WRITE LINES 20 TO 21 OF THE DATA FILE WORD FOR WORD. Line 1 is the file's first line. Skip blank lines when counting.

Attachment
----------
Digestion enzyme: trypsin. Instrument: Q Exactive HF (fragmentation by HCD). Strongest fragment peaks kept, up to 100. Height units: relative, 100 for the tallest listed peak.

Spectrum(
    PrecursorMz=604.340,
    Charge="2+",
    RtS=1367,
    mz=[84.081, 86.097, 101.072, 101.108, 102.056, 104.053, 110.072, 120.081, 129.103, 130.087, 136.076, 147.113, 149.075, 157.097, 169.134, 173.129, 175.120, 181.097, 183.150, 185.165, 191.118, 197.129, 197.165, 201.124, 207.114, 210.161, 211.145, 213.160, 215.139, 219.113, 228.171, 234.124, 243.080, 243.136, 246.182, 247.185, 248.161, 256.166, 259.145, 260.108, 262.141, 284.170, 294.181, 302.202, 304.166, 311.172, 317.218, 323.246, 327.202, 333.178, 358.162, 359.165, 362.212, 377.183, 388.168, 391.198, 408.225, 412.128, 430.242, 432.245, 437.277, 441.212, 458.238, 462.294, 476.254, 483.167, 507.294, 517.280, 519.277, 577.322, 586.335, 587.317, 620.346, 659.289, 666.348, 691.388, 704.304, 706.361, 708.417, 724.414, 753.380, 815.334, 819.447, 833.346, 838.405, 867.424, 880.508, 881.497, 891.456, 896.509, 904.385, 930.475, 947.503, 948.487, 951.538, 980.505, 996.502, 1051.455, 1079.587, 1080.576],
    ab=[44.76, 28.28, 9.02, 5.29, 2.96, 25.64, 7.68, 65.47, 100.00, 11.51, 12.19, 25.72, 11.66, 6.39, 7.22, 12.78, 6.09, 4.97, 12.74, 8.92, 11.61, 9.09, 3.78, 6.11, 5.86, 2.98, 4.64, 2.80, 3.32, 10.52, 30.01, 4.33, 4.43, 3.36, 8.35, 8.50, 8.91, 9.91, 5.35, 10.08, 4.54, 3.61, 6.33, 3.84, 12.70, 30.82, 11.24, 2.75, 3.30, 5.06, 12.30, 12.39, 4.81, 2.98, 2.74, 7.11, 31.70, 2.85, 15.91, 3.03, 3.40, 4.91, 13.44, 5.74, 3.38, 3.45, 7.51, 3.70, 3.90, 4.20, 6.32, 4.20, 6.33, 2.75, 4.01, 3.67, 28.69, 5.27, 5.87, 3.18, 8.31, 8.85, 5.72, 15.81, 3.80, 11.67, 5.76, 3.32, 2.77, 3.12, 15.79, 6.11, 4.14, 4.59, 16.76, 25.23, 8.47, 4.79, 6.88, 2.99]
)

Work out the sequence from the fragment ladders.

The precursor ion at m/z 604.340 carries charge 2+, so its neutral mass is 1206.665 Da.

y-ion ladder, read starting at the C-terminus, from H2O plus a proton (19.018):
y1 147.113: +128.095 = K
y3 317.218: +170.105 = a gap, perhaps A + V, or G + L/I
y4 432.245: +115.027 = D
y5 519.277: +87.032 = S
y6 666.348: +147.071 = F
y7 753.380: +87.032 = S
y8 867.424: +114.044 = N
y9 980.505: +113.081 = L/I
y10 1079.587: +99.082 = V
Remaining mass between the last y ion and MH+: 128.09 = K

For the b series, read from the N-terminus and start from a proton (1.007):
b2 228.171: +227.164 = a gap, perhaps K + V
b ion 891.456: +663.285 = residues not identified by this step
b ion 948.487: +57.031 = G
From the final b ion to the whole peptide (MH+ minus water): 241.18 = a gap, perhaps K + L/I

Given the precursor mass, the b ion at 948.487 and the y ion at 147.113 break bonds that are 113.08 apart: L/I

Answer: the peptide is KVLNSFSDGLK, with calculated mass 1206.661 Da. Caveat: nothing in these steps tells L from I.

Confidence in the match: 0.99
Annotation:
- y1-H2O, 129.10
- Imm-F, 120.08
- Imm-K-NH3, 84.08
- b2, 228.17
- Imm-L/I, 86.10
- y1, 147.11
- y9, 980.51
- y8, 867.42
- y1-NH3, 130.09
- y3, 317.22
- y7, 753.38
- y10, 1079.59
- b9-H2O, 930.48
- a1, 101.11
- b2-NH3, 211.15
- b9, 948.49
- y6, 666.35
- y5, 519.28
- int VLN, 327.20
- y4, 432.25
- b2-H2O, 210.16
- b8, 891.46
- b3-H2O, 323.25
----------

y10 1079.587: +99.082 = V
Remaining mass between the last y ion and MH+: 128.09 = K